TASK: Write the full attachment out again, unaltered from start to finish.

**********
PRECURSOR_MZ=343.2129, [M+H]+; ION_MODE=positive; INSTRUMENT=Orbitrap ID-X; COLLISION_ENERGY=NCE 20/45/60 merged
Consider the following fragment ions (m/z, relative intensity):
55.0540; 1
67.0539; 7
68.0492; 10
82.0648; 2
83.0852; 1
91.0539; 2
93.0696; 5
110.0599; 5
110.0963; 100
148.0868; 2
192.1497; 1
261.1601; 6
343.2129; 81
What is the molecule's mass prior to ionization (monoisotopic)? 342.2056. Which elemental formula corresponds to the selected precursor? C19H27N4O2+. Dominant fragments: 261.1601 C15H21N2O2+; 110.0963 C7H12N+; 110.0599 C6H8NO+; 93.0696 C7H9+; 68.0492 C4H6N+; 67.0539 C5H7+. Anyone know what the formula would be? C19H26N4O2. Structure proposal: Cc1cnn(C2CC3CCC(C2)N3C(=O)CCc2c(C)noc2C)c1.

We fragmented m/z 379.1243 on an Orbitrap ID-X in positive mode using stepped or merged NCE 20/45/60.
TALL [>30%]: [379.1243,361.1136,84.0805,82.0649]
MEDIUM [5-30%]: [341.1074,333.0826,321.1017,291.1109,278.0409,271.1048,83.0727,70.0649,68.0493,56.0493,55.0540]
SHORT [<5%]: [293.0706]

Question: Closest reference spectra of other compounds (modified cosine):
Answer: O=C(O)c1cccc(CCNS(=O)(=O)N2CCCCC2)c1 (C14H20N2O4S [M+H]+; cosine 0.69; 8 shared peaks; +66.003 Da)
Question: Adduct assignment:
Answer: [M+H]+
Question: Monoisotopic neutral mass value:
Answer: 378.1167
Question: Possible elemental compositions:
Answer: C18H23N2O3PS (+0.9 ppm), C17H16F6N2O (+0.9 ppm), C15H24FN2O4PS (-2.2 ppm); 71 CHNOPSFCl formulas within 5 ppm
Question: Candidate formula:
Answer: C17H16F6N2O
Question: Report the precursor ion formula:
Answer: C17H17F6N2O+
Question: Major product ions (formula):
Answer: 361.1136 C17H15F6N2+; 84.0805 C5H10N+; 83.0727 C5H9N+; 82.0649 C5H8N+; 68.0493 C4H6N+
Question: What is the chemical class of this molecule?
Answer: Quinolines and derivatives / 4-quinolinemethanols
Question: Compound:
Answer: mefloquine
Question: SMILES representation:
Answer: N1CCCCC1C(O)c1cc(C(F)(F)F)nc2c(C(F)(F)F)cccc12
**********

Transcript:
PRECURSOR_MZ=343.2129, [M+H]+; ION_MODE=positive; INSTRUMENT=Orbitrap ID-X; COLLISION_ENERGY=NCE 20/45/60 merged
Consider the following fragment ions (m/z, relative intensity):
55.0540; 1
67.0539; 7
68.0492; 10
82.0648; 2
83.0852; 1
91.0539; 2
93.0696; 5
110.0599; 5
110.0963; 100
148.0868; 2
192.1497; 1
261.1601; 6
343.2129; 81
What is the molecule's mass prior to ionization (monoisotopic)? 342.2056. Which elemental formula corresponds to the selected precursor? C19H27N4O2+. Dominant fragments: 261.1601 C15H21N2O2+; 110.0963 C7H12N+; 110.0599 C6H8NO+; 93.0696 C7H9+; 68.0492 C4H6N+; 67.0539 C5H7+. Anyone know what the formula would be? C19H26N4O2. Structure proposal: Cc1cnn(C2CC3CCC(C2)N3C(=O)CCc2c(C)noc2C)c1.

We fragmented m/z 379.1243 on an Orbitrap ID-X in positive mode using stepped or merged NCE 20/45/60.
TALL [>30%]: [379.1243,361.1136,84.0805,82.0649]
MEDIUM [5-30%]: [341.1074,333.0826,321.1017,291.1109,278.0409,271.1048,83.0727,70.0649,68.0493,56.0493,55.0540]
SHORT [<5%]: [293.0706]

Question: Closest reference spectra of other compounds (modified cosine):
Answer: O=C(O)c1cccc(CCNS(=O)(=O)N2CCCCC2)c1 (C14H20N2O4S [M+H]+; cosine 0.69; 8 shared peaks; +66.003 Da)
Question: Adduct assignment:
Answer: [M+H]+
Question: Monoisotopic neutral mass value:
Answer: 378.1167
Question: Possible elemental compositions:
Answer: C18H23N2O3PS (+0.9 ppm), C17H16F6N2O (+0.9 ppm), C15H24FN2O4PS (-2.2 ppm); 71 CHNOPSFCl formulas within 5 ppm
Question: Candidate formula:
Answer: C17H16F6N2O
Question: Report the precursor ion formula:
Answer: C17H17F6N2O+
Question: Major product ions (formula):
Answer: 361.1136 C17H15F6N2+; 84.0805 C5H10N+; 83.0727 C5H9N+; 82.0649 C5H8N+; 68.0493 C4H6N+
Question: What is the chemical class of this molecule?
Answer: Quinolines and derivatives / 4-quinolinemethanols
Question: Compound:
Answer: mefloquine
Question: SMILES representation:
Answer: N1CCCCC1C(O)c1cc(C(F)(F)F)nc2c(C(F)(F)F)cccc12